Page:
But this should not in any way be viewed as a unique departure simply for the benefit of blacks. If anything, the difference is that there has only been aboveboard and publicized treatment of the matter with regard to blacks. On the other hand, we have witnessed repeatedly procurement officers of federal and regional public bodies, such as the well-documented case against the Agency for International Development, make millionaires of former employees, friends and crony firms, even in stark violaltion of public policy. Similarly, such agencies have systematically flaunted or perverted the laws requiring affirmative minority business support while creating a media smoke screen of difficulty in making such programs work.

It is ironic in the extreme for the Olympians who own and manage the Post-Newsweek empire, after begrudgingly acknowledging a theoretical value in affirmative public policy toward black entrepreneurship, to then offer, as the preferred means for pursuing it, neighborhood and non-profit vehicles. Such arguments bring us dangerously close to the essence of racism, which must be defined to include not only treating siimilar people differently , but also treating different people the same simply based on their race.

Not before the Greater Washington Board of Trade is to be urged to merge with the United Givers Fund and each of its members is to be exhorted to invite the Advisory Neighborhood Commissions to make their corporate decisions can a non-racist argument be made that blacks should do likewise. Let me hasten to warn that this should not in any way be taken as a callous rejection of those legitimate economic and employment interests that are not middle class. On the contrary, my many years of community development experience and those of others unanimously confirm that the best way to ensure job stability and econommic development through minority enterprise is by more rather than less centralized decision-making in the hands of individual decision-makers with a personal stake in success. This is especially significant in light of our recent findings that most minority business employ a work force that is 80 percent comprised of inner-city wage earners anyway.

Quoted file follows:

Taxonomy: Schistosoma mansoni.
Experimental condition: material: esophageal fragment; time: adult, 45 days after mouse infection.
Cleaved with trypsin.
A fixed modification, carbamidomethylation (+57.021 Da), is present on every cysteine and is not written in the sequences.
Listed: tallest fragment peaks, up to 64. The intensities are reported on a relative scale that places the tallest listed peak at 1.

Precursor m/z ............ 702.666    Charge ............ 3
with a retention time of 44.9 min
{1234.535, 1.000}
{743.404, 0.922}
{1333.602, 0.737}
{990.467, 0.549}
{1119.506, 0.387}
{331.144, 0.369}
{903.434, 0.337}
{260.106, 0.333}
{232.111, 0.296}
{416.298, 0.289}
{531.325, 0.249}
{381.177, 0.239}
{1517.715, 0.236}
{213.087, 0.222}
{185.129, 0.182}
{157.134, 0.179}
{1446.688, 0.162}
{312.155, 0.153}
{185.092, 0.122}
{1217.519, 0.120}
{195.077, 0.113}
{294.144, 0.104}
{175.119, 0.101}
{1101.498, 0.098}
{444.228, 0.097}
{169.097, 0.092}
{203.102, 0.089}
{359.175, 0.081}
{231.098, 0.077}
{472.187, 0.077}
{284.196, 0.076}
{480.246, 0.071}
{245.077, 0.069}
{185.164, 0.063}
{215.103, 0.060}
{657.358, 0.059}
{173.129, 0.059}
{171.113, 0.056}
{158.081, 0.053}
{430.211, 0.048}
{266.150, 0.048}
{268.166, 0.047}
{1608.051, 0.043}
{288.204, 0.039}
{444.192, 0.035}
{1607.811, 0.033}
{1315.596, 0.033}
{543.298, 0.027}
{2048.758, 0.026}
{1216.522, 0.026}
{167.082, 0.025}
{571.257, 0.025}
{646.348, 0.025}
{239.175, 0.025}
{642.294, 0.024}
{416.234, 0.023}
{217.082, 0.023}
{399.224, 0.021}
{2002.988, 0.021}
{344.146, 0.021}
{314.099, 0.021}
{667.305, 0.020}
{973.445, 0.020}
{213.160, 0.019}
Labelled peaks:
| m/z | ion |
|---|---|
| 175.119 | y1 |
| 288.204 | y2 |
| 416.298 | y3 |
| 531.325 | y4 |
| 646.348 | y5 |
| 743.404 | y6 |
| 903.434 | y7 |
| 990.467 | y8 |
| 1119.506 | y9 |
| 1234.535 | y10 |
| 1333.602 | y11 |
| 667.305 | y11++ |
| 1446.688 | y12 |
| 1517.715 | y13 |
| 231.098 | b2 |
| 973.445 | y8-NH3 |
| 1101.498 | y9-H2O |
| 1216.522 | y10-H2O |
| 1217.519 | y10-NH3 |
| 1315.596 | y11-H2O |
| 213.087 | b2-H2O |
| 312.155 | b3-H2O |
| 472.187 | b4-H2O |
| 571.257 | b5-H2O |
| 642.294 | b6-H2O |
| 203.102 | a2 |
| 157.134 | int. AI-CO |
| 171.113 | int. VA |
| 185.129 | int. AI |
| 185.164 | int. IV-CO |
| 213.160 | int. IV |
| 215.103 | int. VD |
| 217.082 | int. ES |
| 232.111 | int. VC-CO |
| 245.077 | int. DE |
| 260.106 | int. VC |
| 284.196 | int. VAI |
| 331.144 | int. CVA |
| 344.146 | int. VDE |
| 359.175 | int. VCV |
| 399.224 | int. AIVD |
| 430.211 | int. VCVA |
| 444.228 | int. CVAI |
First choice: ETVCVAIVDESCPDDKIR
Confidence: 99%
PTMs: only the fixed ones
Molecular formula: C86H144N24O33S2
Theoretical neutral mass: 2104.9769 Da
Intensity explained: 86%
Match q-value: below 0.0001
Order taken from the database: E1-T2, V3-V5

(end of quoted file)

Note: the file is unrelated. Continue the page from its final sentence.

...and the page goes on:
The gravity of what is written here far exceeds the short-term issues of the moment. It goes to the long-term questions of how our nation must ultimately enable the distant relatives of slaves to share an equal stake in the country's future. This will come, and this will only come, when they can know by example, rather than formal words alone, that their color is no longer a bar to the full range of private power, prestige and prerogative that has always been common to white America. And in that larger sense, what is at stake here for these few much maligned "lucky black lawyers," to recoin the phrase of The Post's Nov. 11 editorial, is not just access to a private piece of the rock, but the only means for accomplishing an ultimate civil right. As such, our local and national strategy search for minority economic parity is reflective of that taking place throughout the Third World, whereby political assets are being translated through creative leadership into economic stability and independence. Here as there, it is not to be wondered at that the beneficiaries of the existing privileged order object; our insisitence is that they not be the only ones to write the rules.